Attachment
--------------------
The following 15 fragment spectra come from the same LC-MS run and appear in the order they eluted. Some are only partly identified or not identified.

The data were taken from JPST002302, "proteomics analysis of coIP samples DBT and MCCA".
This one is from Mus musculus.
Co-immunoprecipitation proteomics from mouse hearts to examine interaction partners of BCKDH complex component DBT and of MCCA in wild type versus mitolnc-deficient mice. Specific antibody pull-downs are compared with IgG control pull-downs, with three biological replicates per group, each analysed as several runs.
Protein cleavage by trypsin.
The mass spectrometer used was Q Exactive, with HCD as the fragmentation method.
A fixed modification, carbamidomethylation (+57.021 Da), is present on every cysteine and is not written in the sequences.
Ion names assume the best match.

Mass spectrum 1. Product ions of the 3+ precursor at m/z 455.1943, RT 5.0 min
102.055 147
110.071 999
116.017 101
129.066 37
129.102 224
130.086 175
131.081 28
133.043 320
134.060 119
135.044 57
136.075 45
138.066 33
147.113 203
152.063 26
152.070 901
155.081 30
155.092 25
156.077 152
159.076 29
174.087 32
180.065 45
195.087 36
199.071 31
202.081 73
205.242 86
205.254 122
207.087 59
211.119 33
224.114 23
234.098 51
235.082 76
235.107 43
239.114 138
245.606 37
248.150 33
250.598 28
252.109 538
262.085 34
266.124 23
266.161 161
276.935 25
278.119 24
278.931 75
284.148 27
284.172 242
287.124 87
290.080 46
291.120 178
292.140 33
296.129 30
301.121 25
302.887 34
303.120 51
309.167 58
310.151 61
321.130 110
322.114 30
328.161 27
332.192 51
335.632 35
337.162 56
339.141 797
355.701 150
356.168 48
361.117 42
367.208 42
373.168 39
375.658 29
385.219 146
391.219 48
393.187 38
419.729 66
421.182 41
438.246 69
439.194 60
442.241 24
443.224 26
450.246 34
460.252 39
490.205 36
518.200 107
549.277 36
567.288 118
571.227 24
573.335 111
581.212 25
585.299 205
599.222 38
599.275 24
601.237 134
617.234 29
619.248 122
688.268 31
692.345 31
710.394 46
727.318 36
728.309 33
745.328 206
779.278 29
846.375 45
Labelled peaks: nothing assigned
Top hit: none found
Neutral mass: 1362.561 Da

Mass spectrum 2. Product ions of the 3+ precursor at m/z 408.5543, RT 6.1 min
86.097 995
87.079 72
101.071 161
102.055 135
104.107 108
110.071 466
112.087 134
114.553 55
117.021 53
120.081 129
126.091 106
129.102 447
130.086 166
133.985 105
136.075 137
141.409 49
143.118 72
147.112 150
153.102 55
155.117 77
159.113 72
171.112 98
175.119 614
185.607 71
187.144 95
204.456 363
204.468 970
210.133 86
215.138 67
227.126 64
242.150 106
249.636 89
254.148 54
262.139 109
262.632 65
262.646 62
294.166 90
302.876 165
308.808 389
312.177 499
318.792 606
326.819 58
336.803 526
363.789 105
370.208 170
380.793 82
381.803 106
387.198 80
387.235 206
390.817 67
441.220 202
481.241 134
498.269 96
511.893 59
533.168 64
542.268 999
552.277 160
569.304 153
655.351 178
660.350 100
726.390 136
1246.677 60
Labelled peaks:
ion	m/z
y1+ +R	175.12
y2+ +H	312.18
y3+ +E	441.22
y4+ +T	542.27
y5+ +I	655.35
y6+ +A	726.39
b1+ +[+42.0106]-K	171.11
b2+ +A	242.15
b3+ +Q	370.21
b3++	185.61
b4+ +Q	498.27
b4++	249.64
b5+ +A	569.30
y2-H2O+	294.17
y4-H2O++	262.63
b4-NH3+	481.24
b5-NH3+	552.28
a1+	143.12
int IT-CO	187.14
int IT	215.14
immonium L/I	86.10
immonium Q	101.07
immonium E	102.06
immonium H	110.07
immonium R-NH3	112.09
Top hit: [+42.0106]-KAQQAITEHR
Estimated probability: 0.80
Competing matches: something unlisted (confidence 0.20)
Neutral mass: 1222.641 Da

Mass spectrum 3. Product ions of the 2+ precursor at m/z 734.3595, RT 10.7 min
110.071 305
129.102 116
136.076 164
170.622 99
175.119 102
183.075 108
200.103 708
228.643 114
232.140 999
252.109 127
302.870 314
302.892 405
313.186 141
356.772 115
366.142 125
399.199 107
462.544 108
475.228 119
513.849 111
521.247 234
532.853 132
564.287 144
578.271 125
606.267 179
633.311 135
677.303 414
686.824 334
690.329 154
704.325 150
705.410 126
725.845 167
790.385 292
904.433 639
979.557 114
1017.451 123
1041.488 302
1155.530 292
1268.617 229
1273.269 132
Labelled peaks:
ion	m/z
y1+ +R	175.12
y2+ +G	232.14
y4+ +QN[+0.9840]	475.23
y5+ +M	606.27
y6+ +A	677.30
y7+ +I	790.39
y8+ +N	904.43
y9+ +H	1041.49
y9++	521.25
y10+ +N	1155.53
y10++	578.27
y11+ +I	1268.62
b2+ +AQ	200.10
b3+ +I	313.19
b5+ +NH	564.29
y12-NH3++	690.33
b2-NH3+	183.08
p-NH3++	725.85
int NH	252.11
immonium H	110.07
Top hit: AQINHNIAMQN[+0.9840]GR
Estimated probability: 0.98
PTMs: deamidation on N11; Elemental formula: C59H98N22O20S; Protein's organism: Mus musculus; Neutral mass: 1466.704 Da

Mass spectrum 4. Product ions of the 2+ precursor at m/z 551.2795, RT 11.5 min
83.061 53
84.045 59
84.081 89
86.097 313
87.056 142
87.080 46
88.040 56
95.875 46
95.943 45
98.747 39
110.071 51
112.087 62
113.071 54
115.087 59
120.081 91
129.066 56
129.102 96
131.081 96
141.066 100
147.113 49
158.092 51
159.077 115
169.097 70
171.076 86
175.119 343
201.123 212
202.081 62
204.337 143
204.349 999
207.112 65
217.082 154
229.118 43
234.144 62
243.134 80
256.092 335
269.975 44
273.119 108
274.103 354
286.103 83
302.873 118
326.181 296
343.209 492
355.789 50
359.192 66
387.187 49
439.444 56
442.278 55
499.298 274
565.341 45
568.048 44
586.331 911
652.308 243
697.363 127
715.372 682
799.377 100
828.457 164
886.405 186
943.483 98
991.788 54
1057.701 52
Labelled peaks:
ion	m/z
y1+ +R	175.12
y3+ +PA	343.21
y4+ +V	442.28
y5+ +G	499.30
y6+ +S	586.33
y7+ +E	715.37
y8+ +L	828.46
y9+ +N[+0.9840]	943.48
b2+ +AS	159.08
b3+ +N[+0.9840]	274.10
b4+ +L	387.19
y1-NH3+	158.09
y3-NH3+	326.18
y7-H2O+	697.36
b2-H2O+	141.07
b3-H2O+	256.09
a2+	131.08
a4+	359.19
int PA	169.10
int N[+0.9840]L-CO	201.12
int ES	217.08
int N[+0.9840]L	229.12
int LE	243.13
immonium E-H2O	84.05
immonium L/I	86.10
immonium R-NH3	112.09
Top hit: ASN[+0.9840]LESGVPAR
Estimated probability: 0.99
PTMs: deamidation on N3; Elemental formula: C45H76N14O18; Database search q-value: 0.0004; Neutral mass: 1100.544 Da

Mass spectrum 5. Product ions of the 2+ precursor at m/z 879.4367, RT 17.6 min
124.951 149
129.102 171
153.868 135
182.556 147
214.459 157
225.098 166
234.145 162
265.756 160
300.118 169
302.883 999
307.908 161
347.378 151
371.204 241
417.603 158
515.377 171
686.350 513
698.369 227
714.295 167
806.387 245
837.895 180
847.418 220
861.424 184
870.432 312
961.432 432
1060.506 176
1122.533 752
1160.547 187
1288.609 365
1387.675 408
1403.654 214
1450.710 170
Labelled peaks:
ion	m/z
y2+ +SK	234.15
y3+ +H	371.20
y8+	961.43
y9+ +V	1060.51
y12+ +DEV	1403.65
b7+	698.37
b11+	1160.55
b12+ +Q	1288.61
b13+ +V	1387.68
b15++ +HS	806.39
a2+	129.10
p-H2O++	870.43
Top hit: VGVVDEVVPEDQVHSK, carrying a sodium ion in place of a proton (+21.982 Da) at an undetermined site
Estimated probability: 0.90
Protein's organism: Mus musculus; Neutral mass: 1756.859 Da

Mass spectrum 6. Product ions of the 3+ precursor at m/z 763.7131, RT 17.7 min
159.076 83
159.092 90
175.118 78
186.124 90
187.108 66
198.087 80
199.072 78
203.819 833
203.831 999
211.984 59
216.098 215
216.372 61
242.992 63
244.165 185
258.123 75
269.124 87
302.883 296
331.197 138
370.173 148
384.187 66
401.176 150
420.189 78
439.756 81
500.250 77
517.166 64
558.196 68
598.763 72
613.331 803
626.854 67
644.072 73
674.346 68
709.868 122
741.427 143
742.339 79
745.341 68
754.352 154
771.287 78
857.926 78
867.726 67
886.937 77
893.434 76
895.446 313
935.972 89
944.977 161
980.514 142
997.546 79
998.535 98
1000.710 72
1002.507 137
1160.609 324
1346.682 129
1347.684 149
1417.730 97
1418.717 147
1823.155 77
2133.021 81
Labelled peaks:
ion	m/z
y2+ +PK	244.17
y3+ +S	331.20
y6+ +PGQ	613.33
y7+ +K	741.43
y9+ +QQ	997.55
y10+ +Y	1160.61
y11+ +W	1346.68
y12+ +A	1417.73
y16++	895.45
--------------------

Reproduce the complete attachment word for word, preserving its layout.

The following 15 fragment spectra come from the same LC-MS run and appear in the order they eluted. Some are only partly identified or not identified.

The data were taken from JPST002302, "proteomics analysis of coIP samples DBT and MCCA".
This one is from Mus musculus.
Co-immunoprecipitation proteomics from mouse hearts to examine interaction partners of BCKDH complex component DBT and of MCCA in wild type versus mitolnc-deficient mice. Specific antibody pull-downs are compared with IgG control pull-downs, with three biological replicates per group, each analysed as several runs.
Protein cleavage by trypsin.
The mass spectrometer used was Q Exactive, with HCD as the fragmentation method.
A fixed modification, carbamidomethylation (+57.021 Da), is present on every cysteine and is not written in the sequences.
Ion names assume the best match.

Mass spectrum 1. Product ions of the 3+ precursor at m/z 455.1943, RT 5.0 min
102.055 147
110.071 999
116.017 101
129.066 37
129.102 224
130.086 175
131.081 28
133.043 320
134.060 119
135.044 57
136.075 45
138.066 33
147.113 203
152.063 26
152.070 901
155.081 30
155.092 25
156.077 152
159.076 29
174.087 32
180.065 45
195.087 36
199.071 31
202.081 73
205.242 86
205.254 122
207.087 59
211.119 33
224.114 23
234.098 51
235.082 76
235.107 43
239.114 138
245.606 37
248.150 33
250.598 28
252.109 538
262.085 34
266.124 23
266.161 161
276.935 25
278.119 24
278.931 75
284.148 27
284.172 242
287.124 87
290.080 46
291.120 178
292.140 33
296.129 30
301.121 25
302.887 34
303.120 51
309.167 58
310.151 61
321.130 110
322.114 30
328.161 27
332.192 51
335.632 35
337.162 56
339.141 797
355.701 150
356.168 48
361.117 42
367.208 42
373.168 39
375.658 29
385.219 146
391.219 48
393.187 38
419.729 66
421.182 41
438.246 69
439.194 60
442.241 24
443.224 26
450.246 34
460.252 39
490.205 36
518.200 107
549.277 36
567.288 118
571.227 24
573.335 111
581.212 25
585.299 205
599.222 38
599.275 24
601.237 134
617.234 29
619.248 122
688.268 31
692.345 31
710.394 46
727.318 36
728.309 33
745.328 206
779.278 29
846.375 45
Labelled peaks: nothing assigned
Top hit: none found
Neutral mass: 1362.561 Da

Mass spectrum 2. Product ions of the 3+ precursor at m/z 408.5543, RT 6.1 min
86.097 995
87.079 72
101.071 161
102.055 135
104.107 108
110.071 466
112.087 134
114.553 55
117.021 53
120.081 129
126.091 106
129.102 447
130.086 166
133.985 105
136.075 137
141.409 49
143.118 72
147.112 150
153.102 55
155.117 77
159.113 72
171.112 98
175.119 614
185.607 71
187.144 95
204.456 363
204.468 970
210.133 86
215.138 67
227.126 64
242.150 106
249.636 89
254.148 54
262.139 109
262.632 65
262.646 62
294.166 90
302.876 165
308.808 389
312.177 499
318.792 606
326.819 58
336.803 526
363.789 105
370.208 170
380.793 82
381.803 106
387.198 80
387.235 206
390.817 67
441.220 202
481.241 134
498.269 96
511.893 59
533.168 64
542.268 999
552.277 160
569.304 153
655.351 178
660.350 100
726.390 136
1246.677 60
Labelled peaks:
ion	m/z
y1+ +R	175.12
y2+ +H	312.18
y3+ +E	441.22
y4+ +T	542.27
y5+ +I	655.35
y6+ +A	726.39
b1+ +[+42.0106]-K	171.11
b2+ +A	242.15
b3+ +Q	370.21
b3++	185.61
b4+ +Q	498.27
b4++	249.64
b5+ +A	569.30
y2-H2O+	294.17
y4-H2O++	262.63
b4-NH3+	481.24
b5-NH3+	552.28
a1+	143.12
int IT-CO	187.14
int IT	215.14
immonium L/I	86.10
immonium Q	101.07
immonium E	102.06
immonium H	110.07
immonium R-NH3	112.09
Top hit: [+42.0106]-KAQQAITEHR
Estimated probability: 0.80
Competing matches: something unlisted (confidence 0.20)
Neutral mass: 1222.641 Da

Mass spectrum 3. Product ions of the 2+ precursor at m/z 734.3595, RT 10.7 min
110.071 305
129.102 116
136.076 164
170.622 99
175.119 102
183.075 108
200.103 708
228.643 114
232.140 999
252.109 127
302.870 314
302.892 405
313.186 141
356.772 115
366.142 125
399.199 107
462.544 108
475.228 119
513.849 111
521.247 234
532.853 132
564.287 144
578.271 125
606.267 179
633.311 135
677.303 414
686.824 334
690.329 154
704.325 150
705.410 126
725.845 167
790.385 292
904.433 639
979.557 114
1017.451 123
1041.488 302
1155.530 292
1268.617 229
1273.269 132
Labelled peaks:
ion	m/z
y1+ +R	175.12
y2+ +G	232.14
y4+ +QN[+0.9840]	475.23
y5+ +M	606.27
y6+ +A	677.30
y7+ +I	790.39
y8+ +N	904.43
y9+ +H	1041.49
y9++	521.25
y10+ +N	1155.53
y10++	578.27
y11+ +I	1268.62
b2+ +AQ	200.10
b3+ +I	313.19
b5+ +NH	564.29
y12-NH3++	690.33
b2-NH3+	183.08
p-NH3++	725.85
int NH	252.11
immonium H	110.07
Top hit: AQINHNIAMQN[+0.9840]GR
Estimated probability: 0.98
PTMs: deamidation on N11; Elemental formula: C59H98N22O20S; Protein's organism: Mus musculus; Neutral mass: 1466.704 Da

Mass spectrum 4. Product ions of the 2+ precursor at m/z 551.2795, RT 11.5 min
83.061 53
84.045 59
84.081 89
86.097 313
87.056 142
87.080 46
88.040 56
95.875 46
95.943 45
98.747 39
110.071 51
112.087 62
113.071 54
115.087 59
120.081 91
129.066 56
129.102 96
131.081 96
141.066 100
147.113 49
158.092 51
159.077 115
169.097 70
171.076 86
175.119 343
201.123 212
202.081 62
204.337 143
204.349 999
207.112 65
217.082 154
229.118 43
234.144 62
243.134 80
256.092 335
269.975 44
273.119 108
274.103 354
286.103 83
302.873 118
326.181 296
343.209 492
355.789 50
359.192 66
387.187 49
439.444 56
442.278 55
499.298 274
565.341 45
568.048 44
586.331 911
652.308 243
697.363 127
715.372 682
799.377 100
828.457 164
886.405 186
943.483 98
991.788 54
1057.701 52
Labelled peaks:
ion	m/z
y1+ +R	175.12
y3+ +PA	343.21
y4+ +V	442.28
y5+ +G	499.30
y6+ +S	586.33
y7+ +E	715.37
y8+ +L	828.46
y9+ +N[+0.9840]	943.48
b2+ +AS	159.08
b3+ +N[+0.9840]	274.10
b4+ +L	387.19
y1-NH3+	158.09
y3-NH3+	326.18
y7-H2O+	697.36
b2-H2O+	141.07
b3-H2O+	256.09
a2+	131.08
a4+	359.19
int PA	169.10
int N[+0.9840]L-CO	201.12
int ES	217.08
int N[+0.9840]L	229.12
int LE	243.13
immonium E-H2O	84.05
immonium L/I	86.10
immonium R-NH3	112.09
Top hit: ASN[+0.9840]LESGVPAR
Estimated probability: 0.99
PTMs: deamidation on N3; Elemental formula: C45H76N14O18; Database search q-value: 0.0004; Neutral mass: 1100.544 Da

Mass spectrum 5. Product ions of the 2+ precursor at m/z 879.4367, RT 17.6 min
124.951 149
129.102 171
153.868 135
182.556 147
214.459 157
225.098 166
234.145 162
265.756 160
300.118 169
302.883 999
307.908 161
347.378 151
371.204 241
417.603 158
515.377 171
686.350 513
698.369 227
714.295 167
806.387 245
837.895 180
847.418 220
861.424 184
870.432 312
961.432 432
1060.506 176
1122.533 752
1160.547 187
1288.609 365
1387.675 408
1403.654 214
1450.710 170
Labelled peaks:
ion	m/z
y2+ +SK	234.15
y3+ +H	371.20
y8+	961.43
y9+ +V	1060.51
y12+ +DEV	1403.65
b7+	698.37
b11+	1160.55
b12+ +Q	1288.61
b13+ +V	1387.68
b15++ +HS	806.39
a2+	129.10
p-H2O++	870.43
Top hit: VGVVDEVVPEDQVHSK, carrying a sodium ion in place of a proton (+21.982 Da) at an undetermined site
Estimated probability: 0.90
Protein's organism: Mus musculus; Neutral mass: 1756.859 Da

Mass spectrum 6. Product ions of the 3+ precursor at m/z 763.7131, RT 17.7 min
159.076 83
159.092 90
175.118 78
186.124 90
187.108 66
198.087 80
199.072 78
203.819 833
203.831 999
211.984 59
216.098 215
216.372 61
242.992 63
244.165 185
258.123 75
269.124 87
302.883 296
331.197 138
370.173 148
384.187 66
401.176 150
420.189 78
439.756 81
500.250 77
517.166 64
558.196 68
598.763 72
613.331 803
626.854 67
644.072 73
674.346 68
709.868 122
741.427 143
742.339 79
745.341 68
754.352 154
771.287 78
857.926 78
867.726 67
886.937 77
893.434 76
895.446 313
935.972 89
944.977 161
980.514 142
997.546 79
998.535 98
1000.710 72
1002.507 137
1160.609 324
1346.682 129
1347.684 149
1417.730 97
1418.717 147
1823.155 77
2133.021 81
Labelled peaks:
ion	m/z
y2+ +PK	244.17
y3+ +S	331.20
y6+ +PGQ	613.33
y7+ +K	741.43
y9+ +QQ	997.55
y10+ +Y	1160.61
y11+ +W	1346.68
y12+ +A	1417.73
y16++	895.45